When they are done with that surgery, although successful, you are left paralysed on the right side and your speech is completely gone.Â You start occupational, speech and physiotherapy. You are now a 23 year old learning how to walk and talk again. You end up going for another surgery. And another. And another. They open your head so many times it leaves you feeling abused, molested and at the brink of defeat. But you hang on. You hang on for your mother and for those who are batting for you and you hang on because of that little fight left in you.
During one those long lonely nights lying Â recuperating in your hospital bed in India, you kill time by reading old stories on Bikozulu who you have read since âHigh Schoolâ and one night you drop him a DM on Twitter and ask him if he can make people aware of brain tumors.
When I received Jadudiâs DM in the dead of the night, many miles away in Nairobi, I was battling serious sleep problems at the time. I would wake up at 3am and not sleep until the wee hours of the morning.Â I replied to his DM and we chatted briefly but to be honest I really didnât think much of it. I didnât empathise.Â I didnât care. It wasnât my problem; he was a stranger, a chap hitting me up on DM at an odd hour talking about brain cancer. I had just observed my momâs second memorial and the hurt in my own heart had embraced me with darkness so I didnât really care about anybody elseâs pain. If you had a mother you could suffer.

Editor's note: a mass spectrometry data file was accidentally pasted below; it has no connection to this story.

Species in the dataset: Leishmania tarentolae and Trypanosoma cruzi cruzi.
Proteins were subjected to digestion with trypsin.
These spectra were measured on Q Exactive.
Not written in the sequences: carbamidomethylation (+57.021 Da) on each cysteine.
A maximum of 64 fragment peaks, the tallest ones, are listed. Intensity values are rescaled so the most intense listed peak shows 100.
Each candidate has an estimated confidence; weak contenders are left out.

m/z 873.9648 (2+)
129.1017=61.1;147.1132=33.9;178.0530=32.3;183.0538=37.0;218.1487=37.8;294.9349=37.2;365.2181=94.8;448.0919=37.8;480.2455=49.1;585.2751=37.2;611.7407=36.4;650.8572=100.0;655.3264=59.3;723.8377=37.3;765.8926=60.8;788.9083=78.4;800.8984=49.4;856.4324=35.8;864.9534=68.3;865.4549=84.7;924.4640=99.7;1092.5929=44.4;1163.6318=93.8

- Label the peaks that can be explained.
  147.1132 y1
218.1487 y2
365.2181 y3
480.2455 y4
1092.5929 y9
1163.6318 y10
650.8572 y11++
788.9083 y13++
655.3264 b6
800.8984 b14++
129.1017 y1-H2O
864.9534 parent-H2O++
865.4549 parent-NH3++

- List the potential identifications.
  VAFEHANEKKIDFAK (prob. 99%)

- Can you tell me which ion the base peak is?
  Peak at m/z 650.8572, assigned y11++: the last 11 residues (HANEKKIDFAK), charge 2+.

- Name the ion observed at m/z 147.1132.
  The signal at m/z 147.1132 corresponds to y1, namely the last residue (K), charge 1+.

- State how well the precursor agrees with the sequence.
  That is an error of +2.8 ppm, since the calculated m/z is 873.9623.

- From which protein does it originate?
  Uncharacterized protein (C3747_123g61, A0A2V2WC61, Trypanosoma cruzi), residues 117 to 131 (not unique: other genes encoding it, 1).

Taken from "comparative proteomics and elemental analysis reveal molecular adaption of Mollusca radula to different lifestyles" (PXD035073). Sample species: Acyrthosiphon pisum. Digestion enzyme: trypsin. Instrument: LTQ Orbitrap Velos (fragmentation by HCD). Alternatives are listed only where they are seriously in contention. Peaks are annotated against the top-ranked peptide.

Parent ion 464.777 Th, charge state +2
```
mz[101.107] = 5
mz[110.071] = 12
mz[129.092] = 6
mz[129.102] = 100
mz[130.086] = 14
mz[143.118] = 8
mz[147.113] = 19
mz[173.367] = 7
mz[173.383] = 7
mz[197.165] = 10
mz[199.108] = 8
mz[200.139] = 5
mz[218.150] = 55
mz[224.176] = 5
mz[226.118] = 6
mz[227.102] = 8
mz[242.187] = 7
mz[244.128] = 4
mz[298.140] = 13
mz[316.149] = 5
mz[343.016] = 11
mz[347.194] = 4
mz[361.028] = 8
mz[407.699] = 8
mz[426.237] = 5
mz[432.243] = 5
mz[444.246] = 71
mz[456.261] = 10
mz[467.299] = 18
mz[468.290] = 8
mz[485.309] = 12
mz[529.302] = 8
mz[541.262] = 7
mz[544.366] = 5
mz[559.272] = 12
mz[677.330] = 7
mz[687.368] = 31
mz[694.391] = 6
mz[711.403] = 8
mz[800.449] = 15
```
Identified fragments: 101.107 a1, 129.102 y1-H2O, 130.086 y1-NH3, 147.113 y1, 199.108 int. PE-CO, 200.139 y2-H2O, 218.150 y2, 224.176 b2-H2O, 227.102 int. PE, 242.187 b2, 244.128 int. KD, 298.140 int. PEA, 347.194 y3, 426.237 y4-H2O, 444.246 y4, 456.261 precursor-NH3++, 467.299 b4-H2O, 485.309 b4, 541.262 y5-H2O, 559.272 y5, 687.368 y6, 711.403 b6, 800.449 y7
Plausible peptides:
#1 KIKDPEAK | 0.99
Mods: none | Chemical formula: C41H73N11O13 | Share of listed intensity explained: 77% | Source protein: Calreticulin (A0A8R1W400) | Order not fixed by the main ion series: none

A year or so later, three weeks ago actually, Emmanuel emails me and reminds me of our conversation on Twitter. He also says his brain cancer had started to grow again and that his family has exhausted all their avenues and he is at the end of this rope and he needed a hand. At the same time Zawadi Nyongâo also tweets me asking me if we can help Emmanuel (@Jadudi).
Iâve had numerous phone conversations with Jadudi about his journey. Weâve talked about how it feels like to live with âsomething in his head.â (âYou feel it as you chew, as you talk, as you yawn and even as you walk.)Â I ask him about chemotherapy and about how that has affected his life. I ask him all these things that informed the first half of this post.
Because of the tumor he seems to forget some simple words, like he could be searching for the word, âbedâ in his memory and he would say, âUhmm…this thing…uhm , what do you call, uhmmâŠâ and I would ask âBed?â and he would say, âyes, bed!â And quite honestly that made me so damned sad.